The national campaign has received calls from several permittees in western Colorado who are interested in permit buyout. The campaign will also pursue an opportunity to retire the last remaining grazing permit in Death Valley National Park.
Meanwhile, the BLM in Utah recently decided in favor of the Grand Canyon Trust in its campaign to purchase grazing permits on a "willing buyer, willing seller" basis from ranchers near Grand Staircase-Escalante National Monument. To date, the trust has paid more than $1.5 million to monument-area ranchers in exchange for their grazing permits.
Domestic livestock graze more than 400,000 square miles of federal public lands. In the West, one cow and calf need an average of nearly 14 acres per month to feed themselves on arid public lands. In the East, the same cow-calf pair requires one-sixth of an acre of average private farmland for forage.
Federal public lands produce only 2 percent of the nation¹s total livestock feed and beef. Contributions from public lands grazing to state and local economies are minuscule.
The National Public Lands Grazing Campaign initiative would effectively retire a federal welfare program that costs American taxpayers more than $500 million annually to subsidize public lands ranching operations.
The buyout program would cost $2.9 billion but save between $5.7 billion and $9.9 billion over the long term.
Moreover, adoption of the voluntary buyout would diminish decades of environmental destruction caused by livestock grazing. As a former public lands rancher in Idaho recently allowed, "An awful lot of demands have been put on our public lands, and grazing might be the biggest. It¹s time we gave these lands some consideration."
Cash-strapped ranchers deserve consideration as well. While ranching is a cherished lifestyle for many federal grazing permittees, most heirs to the operation don¹t want or can¹t afford to continue the tradition.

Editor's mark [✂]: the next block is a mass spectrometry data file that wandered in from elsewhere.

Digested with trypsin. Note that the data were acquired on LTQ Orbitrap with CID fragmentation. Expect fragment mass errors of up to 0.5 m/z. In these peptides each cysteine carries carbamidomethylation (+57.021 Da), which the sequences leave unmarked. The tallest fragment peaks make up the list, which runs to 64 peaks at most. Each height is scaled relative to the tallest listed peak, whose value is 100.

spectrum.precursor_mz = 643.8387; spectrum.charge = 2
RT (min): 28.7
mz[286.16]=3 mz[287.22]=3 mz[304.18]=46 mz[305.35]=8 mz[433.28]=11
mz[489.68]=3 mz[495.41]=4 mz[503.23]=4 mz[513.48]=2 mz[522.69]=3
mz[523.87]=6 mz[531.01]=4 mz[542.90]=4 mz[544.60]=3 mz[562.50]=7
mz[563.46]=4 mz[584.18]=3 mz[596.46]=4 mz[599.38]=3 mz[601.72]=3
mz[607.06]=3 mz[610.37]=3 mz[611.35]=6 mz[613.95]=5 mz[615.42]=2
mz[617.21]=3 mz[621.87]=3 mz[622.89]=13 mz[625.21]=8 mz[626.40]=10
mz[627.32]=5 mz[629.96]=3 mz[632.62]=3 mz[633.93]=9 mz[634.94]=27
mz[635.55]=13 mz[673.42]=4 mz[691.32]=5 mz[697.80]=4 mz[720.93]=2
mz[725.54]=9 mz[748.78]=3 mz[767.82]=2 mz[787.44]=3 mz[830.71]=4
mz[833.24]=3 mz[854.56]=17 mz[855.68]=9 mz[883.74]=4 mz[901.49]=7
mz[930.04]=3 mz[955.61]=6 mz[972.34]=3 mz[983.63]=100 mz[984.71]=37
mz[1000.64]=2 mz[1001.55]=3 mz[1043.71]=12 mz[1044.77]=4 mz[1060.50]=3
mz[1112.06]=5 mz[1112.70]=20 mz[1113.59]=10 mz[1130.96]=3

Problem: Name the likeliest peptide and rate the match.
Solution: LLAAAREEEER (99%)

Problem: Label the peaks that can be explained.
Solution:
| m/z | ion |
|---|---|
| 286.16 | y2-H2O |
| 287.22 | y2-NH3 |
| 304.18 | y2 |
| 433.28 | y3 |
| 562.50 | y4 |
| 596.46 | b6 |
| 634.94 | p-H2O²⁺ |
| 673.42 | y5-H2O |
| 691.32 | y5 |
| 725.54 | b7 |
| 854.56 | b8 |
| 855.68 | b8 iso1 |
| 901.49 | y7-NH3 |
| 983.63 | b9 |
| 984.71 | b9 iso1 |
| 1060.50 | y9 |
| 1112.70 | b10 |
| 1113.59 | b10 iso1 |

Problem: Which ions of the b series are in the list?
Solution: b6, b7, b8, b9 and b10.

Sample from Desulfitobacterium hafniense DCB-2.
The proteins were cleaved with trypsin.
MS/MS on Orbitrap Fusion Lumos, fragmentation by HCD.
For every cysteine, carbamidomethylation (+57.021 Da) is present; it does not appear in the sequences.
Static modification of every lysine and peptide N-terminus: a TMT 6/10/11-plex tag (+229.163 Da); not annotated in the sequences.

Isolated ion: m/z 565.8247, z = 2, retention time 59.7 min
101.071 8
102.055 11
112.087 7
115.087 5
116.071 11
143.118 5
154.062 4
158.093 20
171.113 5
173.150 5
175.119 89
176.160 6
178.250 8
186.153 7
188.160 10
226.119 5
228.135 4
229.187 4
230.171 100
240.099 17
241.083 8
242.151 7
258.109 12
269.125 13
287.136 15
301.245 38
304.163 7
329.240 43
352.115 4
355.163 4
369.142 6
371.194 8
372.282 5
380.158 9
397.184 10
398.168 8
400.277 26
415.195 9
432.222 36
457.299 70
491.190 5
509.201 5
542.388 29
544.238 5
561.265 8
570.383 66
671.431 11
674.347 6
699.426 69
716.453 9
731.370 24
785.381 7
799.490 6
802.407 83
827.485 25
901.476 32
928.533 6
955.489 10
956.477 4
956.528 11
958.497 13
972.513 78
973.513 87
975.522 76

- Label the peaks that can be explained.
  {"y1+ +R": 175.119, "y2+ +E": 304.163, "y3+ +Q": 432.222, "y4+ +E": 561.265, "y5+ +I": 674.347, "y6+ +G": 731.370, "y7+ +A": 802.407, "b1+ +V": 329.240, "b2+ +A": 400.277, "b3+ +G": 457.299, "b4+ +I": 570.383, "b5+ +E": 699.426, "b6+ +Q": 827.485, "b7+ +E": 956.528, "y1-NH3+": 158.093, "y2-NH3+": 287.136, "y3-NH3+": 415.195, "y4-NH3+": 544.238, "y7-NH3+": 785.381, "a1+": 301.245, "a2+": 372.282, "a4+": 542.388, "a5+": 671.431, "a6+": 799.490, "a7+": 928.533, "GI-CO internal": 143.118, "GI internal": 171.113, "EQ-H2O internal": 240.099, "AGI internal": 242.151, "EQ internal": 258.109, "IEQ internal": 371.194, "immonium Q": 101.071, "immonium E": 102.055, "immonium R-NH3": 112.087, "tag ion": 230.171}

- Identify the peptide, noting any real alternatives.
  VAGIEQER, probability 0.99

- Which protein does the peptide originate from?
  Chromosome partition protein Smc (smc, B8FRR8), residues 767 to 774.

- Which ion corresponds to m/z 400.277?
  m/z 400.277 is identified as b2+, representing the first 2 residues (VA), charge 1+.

A public lands rancher who runs 3,000-plus head of cattle in southern Utah believes the voluntary buyout is "a humane way of taking care of a tough situation." He added that "most people I know in this business would relish getting out if they could do it with dignity and some cash in hand."
As the cost of ranching continues to increase, the capital value of federal grazing permits continues to decline. The campaign proposal would pay federal permittees four times market value to relinquish their grazing permits.
Under the plan, a permittee with 300 cow-calf pairs that graze public lands for five months of the year would receive $262,000.
The federal buyout program is a safety net for public lands ranchers and an environmental imperative in the arid West. It would stanch the economic bleeding, allowing ranchers to recapitalize investments otherwise stranded in grazing permits.
And it would heal the land. It is a rare event in the American socio-political arena: a campaign that produces no losers.
For more information about the National Public Lands Grazing Campaign, visit www.publiclandsranching.org.
The Arizona Grazing Permit Buyout Campaign also has a website. Visit www.azbuyout.org for more information.
Keith Raether is public information coordinator for the National Public Lands Grazing Campaign.